The power of these years lingers. Even those whose music I have little or no interest in proved very eloquent and well worth hearing about their own experiences, such as Edwyn Collins of Orange Juice, Phil Oakey of The Human League, Green Gartside of/as (a telling transition as Reynolds shows, from the socialist, squatter Rough Trade collective of late-70s post-punk to the capitalist pop of the ZTT, New Romantic, MTV neon dancefloor) Scritti Politti. Also, juxtaposing, say, two members of Devo, Mancunian Wilson and Liverpudlian Bill Drummond, transplanted New Yorkers David Byrne, James Chance and Lydia Lunch, or The Fall + Blue Orchids' Martin Bramah with Ludus' Linder Sterling and JD + NO's Steven Morris make for great counterpoints that tease out connections and reverberations about how local scenes and bands (r)evolved.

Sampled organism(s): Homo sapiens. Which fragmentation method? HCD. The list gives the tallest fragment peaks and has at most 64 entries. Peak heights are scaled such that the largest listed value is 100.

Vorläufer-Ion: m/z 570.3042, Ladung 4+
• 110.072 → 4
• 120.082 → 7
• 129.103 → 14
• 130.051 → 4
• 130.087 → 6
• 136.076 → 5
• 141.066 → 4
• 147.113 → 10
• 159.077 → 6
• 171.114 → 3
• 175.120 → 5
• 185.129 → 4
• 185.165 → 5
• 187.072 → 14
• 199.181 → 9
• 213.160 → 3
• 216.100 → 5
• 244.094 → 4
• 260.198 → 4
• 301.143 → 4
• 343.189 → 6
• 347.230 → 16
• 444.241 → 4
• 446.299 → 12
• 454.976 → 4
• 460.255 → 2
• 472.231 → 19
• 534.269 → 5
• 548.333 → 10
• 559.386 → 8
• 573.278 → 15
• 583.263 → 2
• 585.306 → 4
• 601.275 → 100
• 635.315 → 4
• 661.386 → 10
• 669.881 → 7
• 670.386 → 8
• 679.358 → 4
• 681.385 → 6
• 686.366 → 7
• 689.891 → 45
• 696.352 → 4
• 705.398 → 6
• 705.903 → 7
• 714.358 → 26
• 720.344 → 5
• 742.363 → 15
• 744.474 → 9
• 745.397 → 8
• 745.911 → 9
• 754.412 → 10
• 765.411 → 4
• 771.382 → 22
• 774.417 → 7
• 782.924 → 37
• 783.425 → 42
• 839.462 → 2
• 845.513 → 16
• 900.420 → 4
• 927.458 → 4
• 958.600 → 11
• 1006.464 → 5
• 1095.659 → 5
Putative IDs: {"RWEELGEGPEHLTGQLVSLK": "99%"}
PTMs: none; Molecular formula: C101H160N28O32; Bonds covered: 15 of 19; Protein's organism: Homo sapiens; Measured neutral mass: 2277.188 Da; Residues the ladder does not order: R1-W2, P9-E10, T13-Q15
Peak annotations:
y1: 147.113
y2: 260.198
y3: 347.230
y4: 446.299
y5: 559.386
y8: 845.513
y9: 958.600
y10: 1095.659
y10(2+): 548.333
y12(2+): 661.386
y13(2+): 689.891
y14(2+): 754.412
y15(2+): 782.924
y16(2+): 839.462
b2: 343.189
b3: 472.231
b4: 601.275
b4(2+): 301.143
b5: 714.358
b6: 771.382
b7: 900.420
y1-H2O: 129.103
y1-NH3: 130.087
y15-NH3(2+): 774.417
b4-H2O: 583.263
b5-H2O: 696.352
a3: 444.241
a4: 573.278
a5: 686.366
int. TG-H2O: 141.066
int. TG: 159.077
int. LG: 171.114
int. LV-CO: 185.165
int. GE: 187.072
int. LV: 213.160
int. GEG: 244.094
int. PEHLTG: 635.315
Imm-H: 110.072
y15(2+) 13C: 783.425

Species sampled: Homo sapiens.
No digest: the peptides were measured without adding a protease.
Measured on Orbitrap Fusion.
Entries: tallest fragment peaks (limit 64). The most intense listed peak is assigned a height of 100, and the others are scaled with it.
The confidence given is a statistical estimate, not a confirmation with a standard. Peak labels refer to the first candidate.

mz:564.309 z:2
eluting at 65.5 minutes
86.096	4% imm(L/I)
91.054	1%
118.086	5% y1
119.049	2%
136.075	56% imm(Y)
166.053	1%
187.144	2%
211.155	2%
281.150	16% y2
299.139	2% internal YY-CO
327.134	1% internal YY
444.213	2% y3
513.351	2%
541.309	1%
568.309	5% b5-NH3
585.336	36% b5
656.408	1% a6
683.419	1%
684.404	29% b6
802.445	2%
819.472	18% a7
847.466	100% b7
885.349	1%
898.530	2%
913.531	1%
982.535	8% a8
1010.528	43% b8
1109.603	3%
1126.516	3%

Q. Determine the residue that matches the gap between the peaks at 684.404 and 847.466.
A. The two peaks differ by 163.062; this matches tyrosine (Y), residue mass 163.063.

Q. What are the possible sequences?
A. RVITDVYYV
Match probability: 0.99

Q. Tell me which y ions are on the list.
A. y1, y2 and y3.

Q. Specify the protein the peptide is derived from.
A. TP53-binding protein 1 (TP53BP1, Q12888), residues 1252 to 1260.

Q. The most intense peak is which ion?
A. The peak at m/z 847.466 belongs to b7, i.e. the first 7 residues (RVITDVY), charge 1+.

Reading how Oakey looked at increasingly meticulous (and pre-computer, very exacting) production as a leader of his band vs. how his producer Martin Rushent did proves instructive. So many of these individuals were self-taught, crafting their sounds and words in near-isolation, and learning from a few other outliers how their instruments worked, how songs grew, and how DIY could jumpstart a whole new system, for a while, of record distribution, community pride, and heady talent.

My quibble, although I admit I'm a glutton for this genre, is that I wish Reynolds had taken the opportunity to restore the other missing "Rip" material from the British original printing. Goth and industrial music, and especially Howard Devoto & Subway Sect's long-lasting impacts are heard only at a distance by those interviewed. Devoto and Vic Godard merited their own spotlight. Maybe the publisher here's at fault, but given the reactions of disappointed fans stateside (like me) to what we were sold as "Rip," I'd hoped for all the missing material to have been restored in this follow-up.